Museu Paraense Emílio Goeldi

We visted the Museu Paraense Emílio Goeldi mostly just to keep contact.  We sometimes have short fuse offers of exchange programs and it is important to have connection before you need them.  The museum is also a place to get some background on local history and environment. 

The museum is named after Emílio Goeldi, a Swiss anthropologist who organized the collections and did a lot of anthropological studies in Pará and what became the state of Amapá.  We talked about the native people of the area.  Ancient people of Amapá produced the urns you see above.  They contained to bones of the dead.  The people who made them are now extinct and not much is known about them, but the urns and related items were used to show the continuity of cultures of Pará and Amapá. 

The region was more healthful in pre-Columbian times before the introduction of malaria & yellow fever and could support a larger population using simple agriculture, hunting, gathering and fishing.  I mentioned “1493,” the book I have been reading.  The author says that malaria had a decisive impact on the history of the Americas. Among other things, it transformed the Amazon from a relatively healthy place to live, in terms of diseases, to a very unhealthy one.  The author speculates that malaria came over from Africa with slaves.  African populations have some immunity to malaria; natives of the Americas did not.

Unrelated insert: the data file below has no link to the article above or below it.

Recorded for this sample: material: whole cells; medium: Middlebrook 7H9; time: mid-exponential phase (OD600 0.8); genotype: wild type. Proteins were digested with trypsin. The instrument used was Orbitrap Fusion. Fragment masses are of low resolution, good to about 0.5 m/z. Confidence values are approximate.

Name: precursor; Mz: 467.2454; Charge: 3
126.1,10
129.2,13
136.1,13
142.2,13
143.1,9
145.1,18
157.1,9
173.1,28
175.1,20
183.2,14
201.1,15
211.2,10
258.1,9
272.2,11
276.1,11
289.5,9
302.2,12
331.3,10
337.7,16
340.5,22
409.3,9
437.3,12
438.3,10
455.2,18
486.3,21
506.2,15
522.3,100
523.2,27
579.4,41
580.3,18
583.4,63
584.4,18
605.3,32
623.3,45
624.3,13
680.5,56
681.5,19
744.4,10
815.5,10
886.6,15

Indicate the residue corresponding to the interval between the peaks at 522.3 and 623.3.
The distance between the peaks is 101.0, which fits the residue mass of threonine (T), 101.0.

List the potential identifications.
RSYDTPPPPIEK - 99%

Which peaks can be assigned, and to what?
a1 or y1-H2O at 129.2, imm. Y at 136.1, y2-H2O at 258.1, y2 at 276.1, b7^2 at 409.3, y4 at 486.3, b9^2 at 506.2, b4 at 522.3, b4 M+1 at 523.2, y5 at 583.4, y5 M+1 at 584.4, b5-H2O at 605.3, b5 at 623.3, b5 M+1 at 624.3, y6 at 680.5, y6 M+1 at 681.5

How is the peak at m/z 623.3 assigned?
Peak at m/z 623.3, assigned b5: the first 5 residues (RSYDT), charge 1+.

Much of the archeological and anthropological research in Pará and Amapá was carried out by German or Swiss-German scientist and German influence in general was strong in this region. As you look at the exhibits, it is one German after another. There was a darker side to this in the 1930s. The Nazis encouraged anthropological research as an adjunct to their general race-based theories. I remembered that from my studies in anthropology so many years ago after I was reminded when one of our Brazilian friends mentioned that one of the anthropologists left Brazil to serve as an officer in the Wehrmacht.  

Also part of the museum is a zoo and botanical gardens. It is in many ways the old – and IMO good – model of an integrated scholarship. The zoo is mostly a rescue of animals, i.e. they don’t go out and capture them for the zoo. They had lots of sloths and some anteaters. Evidently these slow-moving animals are often victims of traffic accidents.